“Soumoku Jobtsu” is particular to Japanese Buddhism
“Soumoku Jobtsu” is a Buddhistic thought that plants can be spiritually awakened and attain Buddhahood.
It means that plants have hearts like humans.
Japanese Buddhism had patterned itself after Chinese Buddhism.
However, “Soumoku Jobtsu” isn’t found in Chinese Buddhist literature.
It is the same with Indian Buddhist literature.
“Soumoku Jobtsu” is particular to Japanese Buddhism.
This thought became controversial in the world of Buddhism in Japan over 1,000 years ago.
Why was there such a unique thought in ancient Japan?
I think that the ancient Japanese people’s view of nature was deeply involved in this.
In ancient Japan, the Japanese people often likened themselves to grasses.
Grasses have strong vital forces and high fecundity.
So ancient Japanese people might have identified with the grasses.
For them, nature might have seemed to be of the same substance as themselves.
They might have considered that a human’s mind was connected to the nature.
Ancient Japanese people seemed to feel an affinity with nature.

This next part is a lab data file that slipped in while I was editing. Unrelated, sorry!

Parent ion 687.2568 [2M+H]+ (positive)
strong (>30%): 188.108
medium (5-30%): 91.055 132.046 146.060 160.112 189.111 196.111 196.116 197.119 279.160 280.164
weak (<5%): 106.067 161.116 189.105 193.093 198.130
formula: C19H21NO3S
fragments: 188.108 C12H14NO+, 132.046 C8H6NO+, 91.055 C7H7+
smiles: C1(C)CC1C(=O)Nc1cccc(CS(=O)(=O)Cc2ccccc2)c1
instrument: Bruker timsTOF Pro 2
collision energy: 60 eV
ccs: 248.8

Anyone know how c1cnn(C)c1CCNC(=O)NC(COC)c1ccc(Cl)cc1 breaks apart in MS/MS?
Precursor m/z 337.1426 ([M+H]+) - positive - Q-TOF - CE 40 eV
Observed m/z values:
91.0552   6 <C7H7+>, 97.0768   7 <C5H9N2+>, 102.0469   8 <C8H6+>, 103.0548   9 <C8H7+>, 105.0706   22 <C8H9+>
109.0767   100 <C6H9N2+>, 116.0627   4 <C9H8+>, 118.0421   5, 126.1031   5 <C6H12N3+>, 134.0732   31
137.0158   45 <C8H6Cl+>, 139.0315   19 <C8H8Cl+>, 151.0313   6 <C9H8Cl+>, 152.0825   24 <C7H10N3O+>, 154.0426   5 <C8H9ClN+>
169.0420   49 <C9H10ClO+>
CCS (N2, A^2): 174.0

On the other hand, they seemed to fear an unknown power of that was connected to nature.
The harsh natural forces seemed threatening to them.
I think that the two different aspects were at the bottom of their view of nature.
Modern Japanese people, especially politicians, emphasize the importance of society in harmony with nature.
However, that idea is kind of arrogant.
I think that they look down on nature unconsciously.
Technological development can create a convenient illusion for humans.
Because of that, modern Japanese people tend to forget a crucial thing.
It is that the power of nature is immeasurable.
It can be both good and bad.
Ancient Japanese people seemed to understand it very well.
They faced nature with humble hearts.
So the particular Buddhistic thought called “Soumoku Jobtsu” was accepted among ancient Japanese people.